THE IDEA that refugees in Britain drive down wages and cause unemployment has been blown apart by research released last week. 'Immigration is found to have, if anything, a positive effect on the wages of the existing population. Using the most robust data source available, an increase in immigration of 1 percent of the non-migrant population leads to a nearly 2 percent increase in non-migrant wages,' says the research summary.
It is based on four reports commissioned by the Home Office. Two are from University College London, one from the University of Leicester and one from the Department for Work and Pensions. The reports say there are complex reasons behind the positive impact migrants have on the labour market.
But their conclusion is reinforced by other studies: 'International evidence on this issue shows that migrants do not have large negative effects on either wages or unemployment of the domestic workforce.' This is because the work migrants do adds to the running of the economy. Many of them have skills in areas where there are chronic shortages. Whole sections of the understaffed NHS and of education would simply grind to a halt without migrant workers.
Some 27 percent of health professionals and 9 percent of teaching professionals are migrant workers. A higher proportion of migrants have a degree (19 percent), compared to the British-born population (15 percent). Some 32 percent have other qualifications. The vast majority of migrants in Britain are of working age. This means they are paying taxes, buying goods and using services.
Migrants contributed £31.2 billion in taxes in the financial year 1999-2000. This is £2.4 billion more than they used in 'consuming' public services, according to the Home Office in May this year.
The department concluded, 'Migrants reduced the amount that the existing population paid in taxes' by 'around 1p on the basic rate of income tax'. The rise in the number of migrants in the US over the 1990s played a large part in the country's economic boom during that time, according to a study published earlier this month.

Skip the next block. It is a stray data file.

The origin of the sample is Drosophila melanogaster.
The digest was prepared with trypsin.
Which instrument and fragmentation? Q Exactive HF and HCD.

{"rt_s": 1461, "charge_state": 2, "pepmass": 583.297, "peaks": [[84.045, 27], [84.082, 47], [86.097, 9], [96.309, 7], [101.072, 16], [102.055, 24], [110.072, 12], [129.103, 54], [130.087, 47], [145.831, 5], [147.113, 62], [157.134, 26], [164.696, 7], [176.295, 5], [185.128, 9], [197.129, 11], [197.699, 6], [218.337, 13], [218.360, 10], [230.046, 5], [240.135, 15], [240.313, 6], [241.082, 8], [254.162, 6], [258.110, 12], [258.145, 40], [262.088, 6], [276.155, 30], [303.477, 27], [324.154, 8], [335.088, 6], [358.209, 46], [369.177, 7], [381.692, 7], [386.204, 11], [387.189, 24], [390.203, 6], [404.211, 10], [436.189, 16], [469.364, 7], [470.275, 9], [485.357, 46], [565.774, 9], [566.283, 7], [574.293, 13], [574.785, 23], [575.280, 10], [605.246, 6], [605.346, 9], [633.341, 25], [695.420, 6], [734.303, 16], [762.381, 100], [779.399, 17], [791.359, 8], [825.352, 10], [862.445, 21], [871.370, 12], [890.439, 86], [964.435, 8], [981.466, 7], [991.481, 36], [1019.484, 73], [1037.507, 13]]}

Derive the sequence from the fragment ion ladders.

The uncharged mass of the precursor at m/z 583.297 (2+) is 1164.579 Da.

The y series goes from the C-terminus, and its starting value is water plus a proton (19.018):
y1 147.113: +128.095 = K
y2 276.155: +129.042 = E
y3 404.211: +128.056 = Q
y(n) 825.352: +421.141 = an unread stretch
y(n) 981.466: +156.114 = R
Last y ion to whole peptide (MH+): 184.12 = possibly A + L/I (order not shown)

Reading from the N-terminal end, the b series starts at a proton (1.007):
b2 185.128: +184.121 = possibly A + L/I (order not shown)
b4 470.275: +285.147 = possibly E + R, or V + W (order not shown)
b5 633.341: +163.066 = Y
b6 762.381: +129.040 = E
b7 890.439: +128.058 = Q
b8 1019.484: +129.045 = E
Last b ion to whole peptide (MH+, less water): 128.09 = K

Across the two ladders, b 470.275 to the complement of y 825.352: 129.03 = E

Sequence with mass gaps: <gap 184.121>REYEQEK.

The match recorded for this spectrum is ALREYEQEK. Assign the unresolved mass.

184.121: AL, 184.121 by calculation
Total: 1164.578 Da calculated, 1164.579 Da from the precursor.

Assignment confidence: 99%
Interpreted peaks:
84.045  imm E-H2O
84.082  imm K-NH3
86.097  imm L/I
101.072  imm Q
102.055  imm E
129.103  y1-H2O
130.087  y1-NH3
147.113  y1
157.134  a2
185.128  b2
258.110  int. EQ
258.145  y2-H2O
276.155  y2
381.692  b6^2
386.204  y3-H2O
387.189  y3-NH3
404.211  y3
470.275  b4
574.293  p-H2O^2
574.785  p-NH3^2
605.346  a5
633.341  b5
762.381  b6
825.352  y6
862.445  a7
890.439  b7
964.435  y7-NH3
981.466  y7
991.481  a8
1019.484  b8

'We would not have been able to fuel the economic expansion of the 1990s with our labour supply in the absence of that foreign immigration,' said Paul Harrington, one of the authors of the study. 'We need to recognise that part of our economic strength and prosperity is associated with our ability to get a high level of labour supply.' Some 2.8 million migrant workers aged 25 to 34 joined the US workforce in the 1990s.
Without them the workforce in that key age group would have declined by 21 percent. The US states with the highest migration were the ones which had the highest share of the boom.
All this evidence shows just how stupid and cruel New Labour is being by not allowing refugees in Britain to work and by making it harder for these people to come into Britain. Refugees too are generally of working age and have skills and qualifications that could contribute to society as a whole. We should welcome refugees as well as migrant workers, not just because it is the humane thing to do, but because the rest of us benefit from them too.
Blunkett has abandoned the victims of SaddamHelen Shooter reports from Calais
SHERWAN FROM Iraq, 18 years old, is one of hundreds of refugees sleeping rough in Calais this Christmas. 'Saddam Hussein is very bad. I had to leave. I want a life,' says Sherwan. When 15 year old Nekhmt is asked why he left Afghanistan, he simply says, 'War'. But David Blunkett abandoned these desperate people when he forced through the closure of the Sangatte refugee camp.